MRU speaker: Don’t fear online reviewsPosted on Written by Reagan Haynes
BROCKTON, Mass. — Transparency.
That is the key component for business executives and owners to keep in mind when creating and managing their online reputation.
“Most people have a bad review and their first response is, ‘How do we get it out of there?’ The reality is, once it hits the Internet, it’s up there,” Lighthouse Media Solutions COO David Jensen said. “Socially it’s not accepted, but it’s also challenging to remove something. But what you can do is move it down in the search results.”
Jensen was speaking Wednesday to attendees at a regional Marine Retail University. The events are presented across the country by the Marine Retailers Association of the Americas and Dominion Marine Media to help boat dealers drill down into their regional marketplace.
The daylong events are also designed to provide broad industry information in a series of seminars, such as the one Jensen gave on managing an online reputation.
Instead of trying to expunge damning comments from review websites or company Facebook pages, the better option is to have a proactive response to negative ratings and reviews, Jensen told the crowd of about 125.
“A critical component to consumers’ decision-making process is from reading both good and bad reviews,” Jensen said. “The more important part is how you deal with it.”
The first step in locating such reviews is to do a Google search, perhaps a painful one, such as “company name” plus the term “sucks,” Jensen said. Or the company name with the words “bad service.”
For company owners or managers who have a high profile, it might also make sense to plug those names into Google searches, he said.
Company owners should also make sure they’re claiming their review sites on platforms such as Google+ and Yelp, Jensen said.
“If you don’t have these two claimed, you’re leaving the door open for your competition to outpace you and increase their results,” Jensen said. “You also run the risk that your online reputation will get hijacked. These profiles are relatively easy to claim.”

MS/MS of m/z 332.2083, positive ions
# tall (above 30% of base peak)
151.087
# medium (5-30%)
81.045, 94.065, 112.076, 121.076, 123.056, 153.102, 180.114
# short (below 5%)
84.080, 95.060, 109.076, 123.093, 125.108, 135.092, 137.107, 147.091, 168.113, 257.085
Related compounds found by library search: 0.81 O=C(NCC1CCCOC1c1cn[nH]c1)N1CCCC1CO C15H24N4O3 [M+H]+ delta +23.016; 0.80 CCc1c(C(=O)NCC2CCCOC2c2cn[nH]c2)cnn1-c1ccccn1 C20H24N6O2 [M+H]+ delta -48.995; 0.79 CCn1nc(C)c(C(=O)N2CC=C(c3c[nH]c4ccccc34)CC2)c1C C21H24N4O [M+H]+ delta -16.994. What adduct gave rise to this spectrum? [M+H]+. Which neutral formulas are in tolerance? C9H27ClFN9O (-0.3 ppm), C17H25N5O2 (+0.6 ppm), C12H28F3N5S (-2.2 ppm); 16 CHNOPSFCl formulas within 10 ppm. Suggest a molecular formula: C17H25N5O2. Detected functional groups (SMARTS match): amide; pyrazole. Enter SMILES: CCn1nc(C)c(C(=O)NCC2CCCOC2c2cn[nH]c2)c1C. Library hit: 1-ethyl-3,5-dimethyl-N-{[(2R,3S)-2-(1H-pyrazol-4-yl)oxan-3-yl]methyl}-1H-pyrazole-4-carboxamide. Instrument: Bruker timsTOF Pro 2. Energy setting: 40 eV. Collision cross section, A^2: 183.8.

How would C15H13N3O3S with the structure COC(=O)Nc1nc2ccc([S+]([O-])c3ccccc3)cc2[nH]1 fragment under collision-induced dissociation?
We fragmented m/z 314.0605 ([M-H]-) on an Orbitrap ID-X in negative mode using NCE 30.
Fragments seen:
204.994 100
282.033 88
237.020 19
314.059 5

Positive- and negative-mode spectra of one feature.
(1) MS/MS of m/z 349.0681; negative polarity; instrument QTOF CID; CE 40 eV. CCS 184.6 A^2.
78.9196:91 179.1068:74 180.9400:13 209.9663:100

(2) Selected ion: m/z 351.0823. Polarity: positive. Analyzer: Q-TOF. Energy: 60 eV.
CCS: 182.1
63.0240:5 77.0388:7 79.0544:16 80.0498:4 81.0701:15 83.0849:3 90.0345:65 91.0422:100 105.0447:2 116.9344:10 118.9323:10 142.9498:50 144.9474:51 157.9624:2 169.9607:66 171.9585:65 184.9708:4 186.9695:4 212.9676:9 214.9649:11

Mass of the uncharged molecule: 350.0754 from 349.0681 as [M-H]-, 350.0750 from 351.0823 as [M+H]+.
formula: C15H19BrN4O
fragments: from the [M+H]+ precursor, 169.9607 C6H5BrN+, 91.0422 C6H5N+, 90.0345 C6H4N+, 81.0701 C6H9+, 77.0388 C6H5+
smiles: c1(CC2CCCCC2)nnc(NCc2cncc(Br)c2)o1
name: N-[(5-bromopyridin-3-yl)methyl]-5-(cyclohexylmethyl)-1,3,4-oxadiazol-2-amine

It’s important to respond to both positive and negative comments. “The more posts you make, the more it shows up in search engines, and the more ads these sites can sell,” Jensen said. “It’s very important that you respond to both positive and negative comments. It shows consumers you watch and you care.”
When you see bad reviews, “Don’t remove them, don’t remove them, don’t remove them. I can’t say that enough,” unless it involves profanity or actual slander, he said.
“But you all have ways to defend against this,” Jensen said. “The best thing you can do is drive that stuff down, and the only way to do it is to generate more content. I can’t tell you the number of Yelp reviews that have gone from a very negative response to saying ‘thank you’ in the end. That voids the negative comment for the next person who sees it.”
Whenever possible, respond initially online, but try to resolve a particularly heated customer offline, he said. “Making sure you respond is important, but making sure you generate more content is just as important.”
By generating content, Jensen means asking people that you know are happy you’re your service to review your business on Yelp.
“If you try to write reviews and inject them into Yelp as a review, as soon as somebody recognizes that’s you, you lose your reputation, or rather, you gain a negative reputation, and there is no coming back from that because it will haunt you for the rest of your days online,” Jensen said. “Being transparent is also really important in an online environment.”
Once a negative situation is resolved offline, take it back on, Jensen advised. “Bring the bad experience to a resolution as much as possible.”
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